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Messenger built on Pitcairn Island by Richard Adams and Pitcairn Islanders, launched in 1917.

Photo courtesy of Colin Richardson.

Adams, Richard Melville (1880–1931) and Miriam (Currow) (1880–1965)

By Barry Oliver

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Barry Oliver, Ph.D., retired in 2015 as president of the South Pacific Division of Seventh-day Adventists, Sydney, Australia. An Australian by birth Oliver has served the Church as a pastor, evangelist, college teacher, and administrator. In retirement, he is a conjoint associate professor at Avondale College of Higher Education. He has authored over 106 significant publications and 192 magazine articles. He is married to Julie with three adult sons and three grandchildren.

Richard and Miriam Adams commenced their married lives as early missionaries on Pitcairn Island. After five years on Pitcairn they spent nine years in self-supporting medical ministry on Norfolk Island.

Early Life

Richard Melville Adams was born in 1880 at Chewton (near Bendigo), Victoria, the son of Richard and Elizabeth (Speirs) Adams.1 Birth records indicate that his Christian name was Richard Melville. However, later in life he was more often referred to as Melville Richard, and the initials “M. R.” appear in print beside his surname. He became a Seventh-day Adventist in his early 20s and caught a vision for medical missionary work. In order to prepare himself for service and to accumulate funds for his education, he engaged in literature evangelism in 1908 and 1909 in Western Australia. He sold books such as Home Hand-Book, Daniel and Revelation, and Seer of Patmos in Busselton, Meckering, Kalgoorlie, Coolgardie, and Katanning. In 1910 he entered the nursing class at the Sydney Sanitarium, graduating three years later, on October 31, 1912.2 Among the eight graduates in 1912 were two male nurses. Both Melville Adams and Oscar Hellestrand were to make very significant contributions to the missionary enterprise of the Church in the South Pacific.

Miriam (Minnie) Currow was born in 1880 in Queenscliff, Victoria, 1 of 13 children born to Salvatore (1827–1910), son of Antonio and Theresa Currow, and Caroline Elizabeth (Wayth), (1847–1930), daughter of Thomas and Elizabeth Caroline Wayth.3 Three of Salvatore and Caroline’s children became Seventh-day Adventists: Louis, Arthur, and Miriam. All three became missionaries in the South Pacific. Arthur was to be the first Australian Adventist missionary to Fiji, Louis the first self-supporting missionary to Fiji, and Miriam the first Australian married woman to Pitcairn and later Norfolk Island.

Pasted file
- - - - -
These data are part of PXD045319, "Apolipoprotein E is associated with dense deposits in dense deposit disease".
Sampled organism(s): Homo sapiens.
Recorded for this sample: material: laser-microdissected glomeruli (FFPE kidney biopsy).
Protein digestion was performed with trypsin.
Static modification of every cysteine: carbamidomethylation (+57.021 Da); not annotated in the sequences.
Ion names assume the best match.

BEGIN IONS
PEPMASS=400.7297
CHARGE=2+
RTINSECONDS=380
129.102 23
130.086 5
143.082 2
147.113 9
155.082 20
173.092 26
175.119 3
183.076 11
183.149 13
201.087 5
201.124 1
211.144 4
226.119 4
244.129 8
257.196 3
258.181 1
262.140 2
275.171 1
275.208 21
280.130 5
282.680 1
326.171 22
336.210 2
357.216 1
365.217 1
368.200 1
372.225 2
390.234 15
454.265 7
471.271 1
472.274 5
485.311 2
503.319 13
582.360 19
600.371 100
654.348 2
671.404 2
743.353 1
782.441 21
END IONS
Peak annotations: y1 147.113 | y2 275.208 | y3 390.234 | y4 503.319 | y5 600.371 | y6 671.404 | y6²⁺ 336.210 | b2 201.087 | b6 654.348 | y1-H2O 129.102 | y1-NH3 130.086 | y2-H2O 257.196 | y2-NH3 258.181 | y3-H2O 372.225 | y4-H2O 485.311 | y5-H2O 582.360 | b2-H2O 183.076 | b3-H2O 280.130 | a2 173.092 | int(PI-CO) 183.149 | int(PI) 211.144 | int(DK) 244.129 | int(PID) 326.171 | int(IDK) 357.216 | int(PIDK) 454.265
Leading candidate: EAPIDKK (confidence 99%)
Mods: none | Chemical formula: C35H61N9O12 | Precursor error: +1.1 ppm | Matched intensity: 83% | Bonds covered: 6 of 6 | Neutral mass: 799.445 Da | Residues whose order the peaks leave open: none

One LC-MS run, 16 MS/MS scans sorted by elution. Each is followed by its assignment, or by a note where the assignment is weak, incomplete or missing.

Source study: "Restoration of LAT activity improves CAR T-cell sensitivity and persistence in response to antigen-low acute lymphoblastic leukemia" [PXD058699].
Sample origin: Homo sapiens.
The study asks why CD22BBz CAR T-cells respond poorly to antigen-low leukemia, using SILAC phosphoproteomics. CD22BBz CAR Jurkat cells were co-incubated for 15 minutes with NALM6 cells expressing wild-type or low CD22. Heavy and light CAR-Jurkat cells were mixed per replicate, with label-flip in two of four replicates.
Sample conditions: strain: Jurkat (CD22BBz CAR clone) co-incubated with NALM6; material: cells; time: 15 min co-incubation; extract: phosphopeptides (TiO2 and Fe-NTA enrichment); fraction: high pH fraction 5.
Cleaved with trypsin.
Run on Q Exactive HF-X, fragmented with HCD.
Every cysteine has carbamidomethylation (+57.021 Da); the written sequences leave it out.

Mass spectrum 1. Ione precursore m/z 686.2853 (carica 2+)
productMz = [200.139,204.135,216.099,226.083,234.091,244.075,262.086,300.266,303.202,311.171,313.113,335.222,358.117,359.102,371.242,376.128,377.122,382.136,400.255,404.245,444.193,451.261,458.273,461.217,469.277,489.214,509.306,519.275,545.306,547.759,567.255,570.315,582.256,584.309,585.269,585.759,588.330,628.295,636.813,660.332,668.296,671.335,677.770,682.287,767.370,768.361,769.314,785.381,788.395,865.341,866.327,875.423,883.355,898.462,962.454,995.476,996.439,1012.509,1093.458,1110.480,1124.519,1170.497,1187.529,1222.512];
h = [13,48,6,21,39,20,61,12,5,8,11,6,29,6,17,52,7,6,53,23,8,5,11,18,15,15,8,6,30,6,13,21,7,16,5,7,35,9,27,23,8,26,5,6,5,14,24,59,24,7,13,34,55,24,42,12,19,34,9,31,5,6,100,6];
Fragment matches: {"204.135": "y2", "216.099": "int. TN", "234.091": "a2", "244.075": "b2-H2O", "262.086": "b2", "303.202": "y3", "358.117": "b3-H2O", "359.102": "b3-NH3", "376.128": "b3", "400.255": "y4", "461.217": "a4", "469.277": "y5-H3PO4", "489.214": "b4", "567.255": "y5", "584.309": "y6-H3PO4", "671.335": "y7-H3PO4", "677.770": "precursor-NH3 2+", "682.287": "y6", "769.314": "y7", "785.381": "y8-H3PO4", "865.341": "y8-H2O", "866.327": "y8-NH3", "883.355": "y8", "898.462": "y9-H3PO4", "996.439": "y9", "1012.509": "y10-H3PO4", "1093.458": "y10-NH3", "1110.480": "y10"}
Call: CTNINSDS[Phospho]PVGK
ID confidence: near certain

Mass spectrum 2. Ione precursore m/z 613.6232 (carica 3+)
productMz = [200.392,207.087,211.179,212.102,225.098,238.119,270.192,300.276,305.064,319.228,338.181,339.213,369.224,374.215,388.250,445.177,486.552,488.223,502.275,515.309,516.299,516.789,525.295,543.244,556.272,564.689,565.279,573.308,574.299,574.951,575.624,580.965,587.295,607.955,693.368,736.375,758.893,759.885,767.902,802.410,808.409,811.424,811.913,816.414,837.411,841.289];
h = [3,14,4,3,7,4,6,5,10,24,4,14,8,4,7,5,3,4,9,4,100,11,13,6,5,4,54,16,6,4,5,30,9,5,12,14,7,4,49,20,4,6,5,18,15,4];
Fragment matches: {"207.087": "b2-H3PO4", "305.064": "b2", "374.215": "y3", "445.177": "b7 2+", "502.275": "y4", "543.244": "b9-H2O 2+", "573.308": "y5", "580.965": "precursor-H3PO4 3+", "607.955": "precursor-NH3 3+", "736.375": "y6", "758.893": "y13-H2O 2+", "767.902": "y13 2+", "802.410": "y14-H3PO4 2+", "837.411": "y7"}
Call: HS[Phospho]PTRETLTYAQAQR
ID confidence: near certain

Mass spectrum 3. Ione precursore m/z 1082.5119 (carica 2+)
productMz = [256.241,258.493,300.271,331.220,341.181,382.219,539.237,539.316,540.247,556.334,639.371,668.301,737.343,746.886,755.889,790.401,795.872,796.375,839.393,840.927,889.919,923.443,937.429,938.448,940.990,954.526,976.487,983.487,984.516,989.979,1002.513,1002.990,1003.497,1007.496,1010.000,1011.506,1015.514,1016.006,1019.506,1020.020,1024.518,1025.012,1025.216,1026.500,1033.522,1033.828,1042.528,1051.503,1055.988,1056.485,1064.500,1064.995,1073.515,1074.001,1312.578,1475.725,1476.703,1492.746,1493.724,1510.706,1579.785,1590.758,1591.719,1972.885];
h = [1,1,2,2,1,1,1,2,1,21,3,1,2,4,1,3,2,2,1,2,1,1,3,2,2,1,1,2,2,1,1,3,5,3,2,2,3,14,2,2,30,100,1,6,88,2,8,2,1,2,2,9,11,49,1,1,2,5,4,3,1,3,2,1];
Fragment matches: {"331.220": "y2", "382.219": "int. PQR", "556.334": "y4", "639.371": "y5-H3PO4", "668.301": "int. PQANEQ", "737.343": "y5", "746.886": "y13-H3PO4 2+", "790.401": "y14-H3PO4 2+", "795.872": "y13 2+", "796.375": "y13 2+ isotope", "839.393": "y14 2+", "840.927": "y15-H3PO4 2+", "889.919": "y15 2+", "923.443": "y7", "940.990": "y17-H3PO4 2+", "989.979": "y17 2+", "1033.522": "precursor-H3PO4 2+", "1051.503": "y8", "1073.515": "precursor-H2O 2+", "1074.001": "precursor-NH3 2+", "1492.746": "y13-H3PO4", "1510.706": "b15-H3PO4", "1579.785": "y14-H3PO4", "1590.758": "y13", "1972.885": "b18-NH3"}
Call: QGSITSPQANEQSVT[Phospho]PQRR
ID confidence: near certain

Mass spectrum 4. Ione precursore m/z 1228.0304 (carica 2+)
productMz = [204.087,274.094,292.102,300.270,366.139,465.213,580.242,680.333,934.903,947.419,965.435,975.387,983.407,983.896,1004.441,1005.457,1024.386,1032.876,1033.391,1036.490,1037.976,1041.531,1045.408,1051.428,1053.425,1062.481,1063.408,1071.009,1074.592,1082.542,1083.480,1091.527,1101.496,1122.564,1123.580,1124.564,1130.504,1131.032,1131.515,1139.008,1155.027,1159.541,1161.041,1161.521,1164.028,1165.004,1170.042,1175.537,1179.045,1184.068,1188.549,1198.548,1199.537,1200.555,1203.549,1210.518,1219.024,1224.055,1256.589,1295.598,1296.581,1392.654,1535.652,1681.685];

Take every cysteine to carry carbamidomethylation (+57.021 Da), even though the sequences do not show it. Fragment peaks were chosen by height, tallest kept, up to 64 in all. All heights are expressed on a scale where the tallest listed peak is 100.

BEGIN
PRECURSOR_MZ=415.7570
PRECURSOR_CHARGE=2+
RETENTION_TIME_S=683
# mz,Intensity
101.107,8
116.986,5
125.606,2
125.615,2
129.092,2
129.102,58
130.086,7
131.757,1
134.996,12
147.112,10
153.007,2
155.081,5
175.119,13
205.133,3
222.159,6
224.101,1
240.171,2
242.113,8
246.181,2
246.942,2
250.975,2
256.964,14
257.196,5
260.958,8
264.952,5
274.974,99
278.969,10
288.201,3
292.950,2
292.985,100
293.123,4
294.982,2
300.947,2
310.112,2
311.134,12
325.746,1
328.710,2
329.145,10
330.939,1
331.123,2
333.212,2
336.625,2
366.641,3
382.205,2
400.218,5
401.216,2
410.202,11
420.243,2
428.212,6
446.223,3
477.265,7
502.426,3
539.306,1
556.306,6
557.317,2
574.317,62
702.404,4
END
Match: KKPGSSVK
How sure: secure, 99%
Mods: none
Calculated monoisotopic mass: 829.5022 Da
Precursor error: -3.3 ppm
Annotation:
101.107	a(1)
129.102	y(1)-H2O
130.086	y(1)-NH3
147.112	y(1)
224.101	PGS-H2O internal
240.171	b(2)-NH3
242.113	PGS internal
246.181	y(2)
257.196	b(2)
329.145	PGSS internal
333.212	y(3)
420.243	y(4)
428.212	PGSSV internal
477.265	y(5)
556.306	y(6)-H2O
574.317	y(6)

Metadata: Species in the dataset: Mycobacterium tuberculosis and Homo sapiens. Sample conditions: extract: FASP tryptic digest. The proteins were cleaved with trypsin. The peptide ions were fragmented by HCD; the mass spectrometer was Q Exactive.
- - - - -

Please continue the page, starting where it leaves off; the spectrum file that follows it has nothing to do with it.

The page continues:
Soon after becoming a Seventh-day Adventist, Miriam was invited by Ellen White to live in her home at Cooranbong.4 In a letter written in 1957, Miriam recalls, “I was still a girl in my teens when I chose to follow in the footsteps of my Saviour. I loved His word and through reading and meditation of God’s word, I became convinced of the Sabbath truth. . . . Sister White requested an appointment with me, and assured me of her help and protection. She was responsible for my travelling expenses and for my support. On arriving at her home in Avondale, I was assigned light duties, and given the privilege of attending the A.M.C. [Avondale] at her expense as an outdoor student. She was kind and considerate in every way, taking the keenest interest in my welfare and advising even in the matter of suitable clothing.”5

While attending Avondale, Miriam worked for a time as a literature evangelist in Singleton.6 She also worked with her older brother Louis and his wife, Lizzie, in the Hamilton (Newcastle) treatment rooms, awakening her interest in health and healing. In 1909 she sought further credentials to engage in healing ministry and enrolled in the nurses training school at the Sydney Sanitarium. She graduated three years later in 1911.

Marriage and Service

Melville Adams and Miriam Currow met while they were nursing students. They were married in the sanitarium parlor by Pastor A. H. Piper on November 26, 1912.7 Two months before their marriage, Richard had been appointed to Lord Howe Island.8 However, shortly before their marriage, they were reassigned to Pitcairn Island.9

The Adamses sailed for Tahiti on December 28, 1912, on the RMS Aorangi without any idea how they were going to find passage from Tahiti to lonely Pitcairn.10 Consequently, they were obliged to spend eight months in Tahiti waiting for a ship to carry them to Pitcairn, a distance of more than 1,300 miles. While in Tahiti, they kept busy. Pastor Frank Lyndon, leader of the church in Tahiti, expressed appreciation for the work of the Adamses while they were awaiting passage to Pitcairn. “At present they are selling our native books and circulating our literature about, and treating the sick. . . . We shall be sorry to lose Brother and Sister Adams when a ship sails for Pitcairn Island.”11